A "dramatic" drop in demand for superyachts has forced Auckland boat-building company Alloy Yachts to shed 60 staff.
The Henderson-based company typically has about 250 staff but following the jobs cuts that number will be down to 135, Alloy Yachts managing director Tony Hambrook said.
Hambrook said the explanation for the job losses was simple: demand for new superyachts had dried up.
"The big picture is world-wide sales for superyachts are dramatically less than five years ago, so we have had to reduce jobs."
Alloy Yachts, which mostly builds boats up to 50m long, has been around since 1986 and Hambrook said this was the toughest time it had ever been through.
"We went through the 1987 sharemarket debacle in the early days and it took about four to five years to recover, but this downturn has been deeper and taken longer to recover."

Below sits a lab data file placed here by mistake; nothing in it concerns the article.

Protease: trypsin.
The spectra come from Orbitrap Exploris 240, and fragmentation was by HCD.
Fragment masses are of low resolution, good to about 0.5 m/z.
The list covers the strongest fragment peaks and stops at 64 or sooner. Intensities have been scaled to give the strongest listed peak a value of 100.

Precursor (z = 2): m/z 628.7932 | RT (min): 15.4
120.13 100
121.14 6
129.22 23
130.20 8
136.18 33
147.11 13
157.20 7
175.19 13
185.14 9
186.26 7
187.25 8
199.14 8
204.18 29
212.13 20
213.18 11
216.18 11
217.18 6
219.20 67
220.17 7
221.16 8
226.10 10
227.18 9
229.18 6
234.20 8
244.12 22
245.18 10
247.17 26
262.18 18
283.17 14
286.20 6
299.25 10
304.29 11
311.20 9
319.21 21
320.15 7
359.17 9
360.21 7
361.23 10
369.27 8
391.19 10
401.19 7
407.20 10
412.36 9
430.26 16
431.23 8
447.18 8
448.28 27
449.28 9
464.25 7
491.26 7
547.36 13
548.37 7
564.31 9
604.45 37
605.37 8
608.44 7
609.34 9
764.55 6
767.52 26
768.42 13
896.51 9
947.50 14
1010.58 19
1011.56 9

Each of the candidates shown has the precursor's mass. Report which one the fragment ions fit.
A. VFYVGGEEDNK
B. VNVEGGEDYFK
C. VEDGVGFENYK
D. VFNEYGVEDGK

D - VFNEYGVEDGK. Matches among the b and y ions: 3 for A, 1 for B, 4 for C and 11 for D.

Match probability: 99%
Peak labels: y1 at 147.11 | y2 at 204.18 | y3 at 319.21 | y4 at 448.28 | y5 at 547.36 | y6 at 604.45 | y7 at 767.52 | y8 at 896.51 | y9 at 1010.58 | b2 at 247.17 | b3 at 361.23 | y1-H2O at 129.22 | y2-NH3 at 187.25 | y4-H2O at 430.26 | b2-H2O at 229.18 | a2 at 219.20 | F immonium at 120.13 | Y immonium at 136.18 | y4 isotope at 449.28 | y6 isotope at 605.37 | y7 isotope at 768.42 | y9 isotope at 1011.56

Hambrook said one of the challenges for boat builders was a fall in re-sale value for luxury yachts, which not only made second-hand yachts a cheap option but made buying a new yacht a bad investment.
"It's not like it used to be. Ten years ago yachts would sell within a year for more than the cost price."
Like many exporters, Alloy Yachts has also had to contend with an unfavourable exchange rate with the dollar hitting record highs against several currencies this year.
However, while the kiwi has fallen more than 12 per cent against the US dollar since July, Hambrook said most of Alloy's competitors were based in Europe where the prospect of quantitative easing is pushing down the value of the Euro.
The kiwi is trading at just over EU62c, only about 3 per cent off its peak.
"The European Central Bank has been quite clear in that they want to bring down the value of the Euro," Hambrook said.